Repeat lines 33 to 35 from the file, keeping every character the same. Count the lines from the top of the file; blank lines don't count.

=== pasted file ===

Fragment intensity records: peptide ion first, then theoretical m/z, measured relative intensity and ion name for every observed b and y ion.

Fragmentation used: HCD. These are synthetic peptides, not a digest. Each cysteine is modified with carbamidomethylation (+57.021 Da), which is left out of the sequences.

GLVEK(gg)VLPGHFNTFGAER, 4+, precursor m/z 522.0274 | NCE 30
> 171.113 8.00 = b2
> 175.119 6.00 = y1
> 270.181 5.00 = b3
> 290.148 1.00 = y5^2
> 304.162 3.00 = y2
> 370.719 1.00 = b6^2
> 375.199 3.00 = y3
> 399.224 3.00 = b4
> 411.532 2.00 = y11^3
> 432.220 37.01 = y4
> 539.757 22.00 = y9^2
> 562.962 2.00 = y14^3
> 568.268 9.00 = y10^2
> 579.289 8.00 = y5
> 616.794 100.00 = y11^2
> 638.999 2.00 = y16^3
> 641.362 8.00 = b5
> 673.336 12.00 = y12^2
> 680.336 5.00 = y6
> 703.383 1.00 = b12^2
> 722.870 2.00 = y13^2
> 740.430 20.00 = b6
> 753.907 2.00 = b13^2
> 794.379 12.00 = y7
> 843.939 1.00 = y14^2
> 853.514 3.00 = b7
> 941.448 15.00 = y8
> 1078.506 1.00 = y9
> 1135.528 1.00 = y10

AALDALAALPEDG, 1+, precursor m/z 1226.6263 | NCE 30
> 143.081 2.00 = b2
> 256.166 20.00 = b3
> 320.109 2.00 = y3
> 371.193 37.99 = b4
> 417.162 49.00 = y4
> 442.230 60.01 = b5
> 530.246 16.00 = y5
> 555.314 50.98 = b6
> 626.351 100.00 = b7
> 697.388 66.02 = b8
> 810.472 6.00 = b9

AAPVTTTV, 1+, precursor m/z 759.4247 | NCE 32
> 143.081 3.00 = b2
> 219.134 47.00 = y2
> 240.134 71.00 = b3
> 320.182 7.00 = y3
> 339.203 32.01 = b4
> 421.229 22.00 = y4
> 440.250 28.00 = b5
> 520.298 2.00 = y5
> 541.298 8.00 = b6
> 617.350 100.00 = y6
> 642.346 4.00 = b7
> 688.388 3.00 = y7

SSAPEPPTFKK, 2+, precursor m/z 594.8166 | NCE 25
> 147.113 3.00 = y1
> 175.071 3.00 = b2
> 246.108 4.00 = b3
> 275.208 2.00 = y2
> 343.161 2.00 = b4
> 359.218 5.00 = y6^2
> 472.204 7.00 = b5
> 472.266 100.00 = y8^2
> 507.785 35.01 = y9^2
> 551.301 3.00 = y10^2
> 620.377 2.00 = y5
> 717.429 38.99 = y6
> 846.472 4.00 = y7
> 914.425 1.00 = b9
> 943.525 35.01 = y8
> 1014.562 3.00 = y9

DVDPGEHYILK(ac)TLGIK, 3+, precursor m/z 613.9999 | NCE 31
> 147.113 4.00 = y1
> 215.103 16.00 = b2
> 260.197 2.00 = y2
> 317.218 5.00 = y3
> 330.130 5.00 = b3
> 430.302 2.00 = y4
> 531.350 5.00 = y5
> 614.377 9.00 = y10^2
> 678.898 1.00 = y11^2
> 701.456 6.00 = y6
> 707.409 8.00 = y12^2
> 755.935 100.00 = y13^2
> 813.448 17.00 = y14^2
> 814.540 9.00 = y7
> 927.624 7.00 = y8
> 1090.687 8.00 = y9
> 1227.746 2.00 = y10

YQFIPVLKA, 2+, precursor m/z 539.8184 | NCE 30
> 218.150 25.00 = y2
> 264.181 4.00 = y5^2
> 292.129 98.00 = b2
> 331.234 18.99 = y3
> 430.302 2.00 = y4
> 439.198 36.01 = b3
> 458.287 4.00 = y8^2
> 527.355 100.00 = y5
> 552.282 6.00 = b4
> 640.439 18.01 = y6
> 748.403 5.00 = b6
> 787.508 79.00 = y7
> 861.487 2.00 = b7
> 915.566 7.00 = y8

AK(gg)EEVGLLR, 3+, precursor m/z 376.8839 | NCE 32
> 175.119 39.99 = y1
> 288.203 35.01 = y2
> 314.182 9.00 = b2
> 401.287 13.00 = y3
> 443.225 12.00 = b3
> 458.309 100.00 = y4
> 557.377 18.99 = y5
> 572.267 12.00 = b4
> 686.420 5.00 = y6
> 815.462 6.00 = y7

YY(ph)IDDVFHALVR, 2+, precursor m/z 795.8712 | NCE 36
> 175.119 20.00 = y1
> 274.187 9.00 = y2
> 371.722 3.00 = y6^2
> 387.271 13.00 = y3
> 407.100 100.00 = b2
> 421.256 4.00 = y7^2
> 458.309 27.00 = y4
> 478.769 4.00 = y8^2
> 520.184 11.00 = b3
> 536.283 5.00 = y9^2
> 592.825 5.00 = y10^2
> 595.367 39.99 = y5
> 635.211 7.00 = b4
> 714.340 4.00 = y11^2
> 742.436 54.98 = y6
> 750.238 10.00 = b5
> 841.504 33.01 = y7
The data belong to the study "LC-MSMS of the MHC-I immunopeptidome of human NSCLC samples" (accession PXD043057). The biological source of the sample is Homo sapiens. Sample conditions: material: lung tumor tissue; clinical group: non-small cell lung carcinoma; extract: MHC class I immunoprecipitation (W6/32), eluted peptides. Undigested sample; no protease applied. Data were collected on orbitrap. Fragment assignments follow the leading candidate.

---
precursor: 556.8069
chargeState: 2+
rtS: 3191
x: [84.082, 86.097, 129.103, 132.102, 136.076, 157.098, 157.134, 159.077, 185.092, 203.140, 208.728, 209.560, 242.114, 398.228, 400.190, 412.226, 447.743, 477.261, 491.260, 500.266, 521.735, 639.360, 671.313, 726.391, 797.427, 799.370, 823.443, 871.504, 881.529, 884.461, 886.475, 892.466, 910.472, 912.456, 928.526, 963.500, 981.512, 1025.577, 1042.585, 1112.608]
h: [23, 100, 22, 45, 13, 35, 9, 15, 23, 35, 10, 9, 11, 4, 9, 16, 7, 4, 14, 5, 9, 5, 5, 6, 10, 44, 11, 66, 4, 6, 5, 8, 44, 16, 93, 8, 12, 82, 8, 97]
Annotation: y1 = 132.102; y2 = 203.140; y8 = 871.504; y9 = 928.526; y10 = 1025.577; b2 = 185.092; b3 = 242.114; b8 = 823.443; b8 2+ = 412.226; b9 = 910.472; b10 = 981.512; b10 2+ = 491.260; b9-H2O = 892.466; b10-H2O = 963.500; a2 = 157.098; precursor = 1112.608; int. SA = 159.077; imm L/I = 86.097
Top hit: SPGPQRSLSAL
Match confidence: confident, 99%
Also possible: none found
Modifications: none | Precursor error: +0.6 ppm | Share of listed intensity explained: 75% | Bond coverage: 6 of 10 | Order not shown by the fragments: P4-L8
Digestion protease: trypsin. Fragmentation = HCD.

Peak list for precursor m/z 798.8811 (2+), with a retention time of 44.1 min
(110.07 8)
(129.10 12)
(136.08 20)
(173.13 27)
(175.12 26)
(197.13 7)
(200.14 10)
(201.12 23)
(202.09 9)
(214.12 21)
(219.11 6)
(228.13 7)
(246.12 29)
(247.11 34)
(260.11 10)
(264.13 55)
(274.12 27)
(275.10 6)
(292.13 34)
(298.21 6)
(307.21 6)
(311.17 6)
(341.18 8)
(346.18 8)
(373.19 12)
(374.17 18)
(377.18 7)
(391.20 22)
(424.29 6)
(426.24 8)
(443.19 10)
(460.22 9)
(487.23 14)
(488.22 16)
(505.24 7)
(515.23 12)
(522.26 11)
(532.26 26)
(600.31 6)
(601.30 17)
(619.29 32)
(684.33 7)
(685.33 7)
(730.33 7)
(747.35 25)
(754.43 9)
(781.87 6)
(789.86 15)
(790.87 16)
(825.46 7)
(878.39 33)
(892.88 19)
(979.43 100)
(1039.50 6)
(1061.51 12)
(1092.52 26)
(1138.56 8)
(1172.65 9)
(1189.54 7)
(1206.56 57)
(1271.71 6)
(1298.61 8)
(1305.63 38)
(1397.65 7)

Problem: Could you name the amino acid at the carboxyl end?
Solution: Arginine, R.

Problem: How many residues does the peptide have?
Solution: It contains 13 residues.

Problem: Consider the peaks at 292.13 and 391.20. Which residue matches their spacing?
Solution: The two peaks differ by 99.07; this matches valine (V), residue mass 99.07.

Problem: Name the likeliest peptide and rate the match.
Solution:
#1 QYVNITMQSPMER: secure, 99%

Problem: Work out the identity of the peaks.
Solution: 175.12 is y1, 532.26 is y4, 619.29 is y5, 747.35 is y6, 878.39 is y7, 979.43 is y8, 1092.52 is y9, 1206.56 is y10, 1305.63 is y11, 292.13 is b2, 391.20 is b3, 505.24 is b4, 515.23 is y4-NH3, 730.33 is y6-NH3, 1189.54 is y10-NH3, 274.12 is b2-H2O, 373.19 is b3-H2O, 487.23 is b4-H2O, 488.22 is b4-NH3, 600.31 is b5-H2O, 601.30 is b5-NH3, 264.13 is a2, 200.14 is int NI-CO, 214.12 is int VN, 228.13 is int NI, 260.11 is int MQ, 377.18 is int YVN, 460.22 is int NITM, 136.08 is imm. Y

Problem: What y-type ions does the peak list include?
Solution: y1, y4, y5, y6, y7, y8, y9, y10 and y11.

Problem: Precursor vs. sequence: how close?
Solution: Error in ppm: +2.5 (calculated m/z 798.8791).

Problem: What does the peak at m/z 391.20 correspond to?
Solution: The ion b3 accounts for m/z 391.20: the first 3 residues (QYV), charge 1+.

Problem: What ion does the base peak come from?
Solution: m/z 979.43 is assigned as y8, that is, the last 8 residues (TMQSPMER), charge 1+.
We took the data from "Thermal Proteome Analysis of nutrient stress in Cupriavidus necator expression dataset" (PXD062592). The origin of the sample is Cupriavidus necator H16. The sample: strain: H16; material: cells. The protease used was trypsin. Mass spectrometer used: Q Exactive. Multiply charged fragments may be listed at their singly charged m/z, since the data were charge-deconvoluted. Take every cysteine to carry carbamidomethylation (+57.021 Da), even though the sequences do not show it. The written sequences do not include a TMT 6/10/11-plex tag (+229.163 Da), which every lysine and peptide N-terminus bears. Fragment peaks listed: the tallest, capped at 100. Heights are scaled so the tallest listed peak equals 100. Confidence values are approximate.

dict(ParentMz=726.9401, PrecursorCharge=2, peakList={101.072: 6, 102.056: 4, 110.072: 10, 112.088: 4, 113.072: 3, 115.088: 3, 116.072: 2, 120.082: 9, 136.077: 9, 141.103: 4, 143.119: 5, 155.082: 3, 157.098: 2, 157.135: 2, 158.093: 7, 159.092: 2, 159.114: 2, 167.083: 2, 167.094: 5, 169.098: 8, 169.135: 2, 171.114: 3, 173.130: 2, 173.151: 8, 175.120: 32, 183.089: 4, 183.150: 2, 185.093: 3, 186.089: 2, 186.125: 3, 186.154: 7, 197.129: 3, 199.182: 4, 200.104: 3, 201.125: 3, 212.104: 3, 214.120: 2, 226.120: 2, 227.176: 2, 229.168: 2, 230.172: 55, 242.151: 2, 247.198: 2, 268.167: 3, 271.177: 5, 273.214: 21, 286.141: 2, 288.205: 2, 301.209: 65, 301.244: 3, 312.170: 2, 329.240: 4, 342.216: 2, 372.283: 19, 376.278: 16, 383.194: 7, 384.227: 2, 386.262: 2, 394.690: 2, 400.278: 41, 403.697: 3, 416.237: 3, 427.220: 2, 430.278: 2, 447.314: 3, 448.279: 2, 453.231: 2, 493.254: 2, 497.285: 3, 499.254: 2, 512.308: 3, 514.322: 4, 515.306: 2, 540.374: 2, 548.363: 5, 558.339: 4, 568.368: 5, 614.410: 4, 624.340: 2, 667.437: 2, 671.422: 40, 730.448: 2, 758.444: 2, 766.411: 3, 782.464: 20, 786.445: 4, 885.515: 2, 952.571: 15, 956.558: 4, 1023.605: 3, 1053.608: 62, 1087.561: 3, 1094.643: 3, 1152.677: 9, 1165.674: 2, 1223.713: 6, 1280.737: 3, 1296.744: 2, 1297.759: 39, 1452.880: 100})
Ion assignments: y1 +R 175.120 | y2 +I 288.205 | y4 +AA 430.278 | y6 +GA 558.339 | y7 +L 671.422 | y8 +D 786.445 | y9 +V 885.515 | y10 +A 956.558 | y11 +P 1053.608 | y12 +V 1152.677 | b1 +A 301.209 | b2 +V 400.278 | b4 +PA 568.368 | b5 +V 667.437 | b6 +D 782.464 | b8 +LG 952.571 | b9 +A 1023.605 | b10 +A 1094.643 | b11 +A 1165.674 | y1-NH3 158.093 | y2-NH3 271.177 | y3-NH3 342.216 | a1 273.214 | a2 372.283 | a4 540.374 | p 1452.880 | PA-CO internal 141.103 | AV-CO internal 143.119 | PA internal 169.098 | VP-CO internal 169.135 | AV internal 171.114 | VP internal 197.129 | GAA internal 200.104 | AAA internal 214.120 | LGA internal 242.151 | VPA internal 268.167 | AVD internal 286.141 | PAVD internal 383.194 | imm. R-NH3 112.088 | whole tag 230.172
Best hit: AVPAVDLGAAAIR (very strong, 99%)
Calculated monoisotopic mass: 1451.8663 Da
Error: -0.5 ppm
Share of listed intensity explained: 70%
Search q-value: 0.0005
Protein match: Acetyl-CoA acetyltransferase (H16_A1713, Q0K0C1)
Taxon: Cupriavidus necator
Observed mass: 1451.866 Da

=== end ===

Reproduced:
AALDALAALPEDG, 1+, precursor m/z 1226.6263 | NCE 30
> 143.081 2.00 = b2
> 256.166 20.00 = b3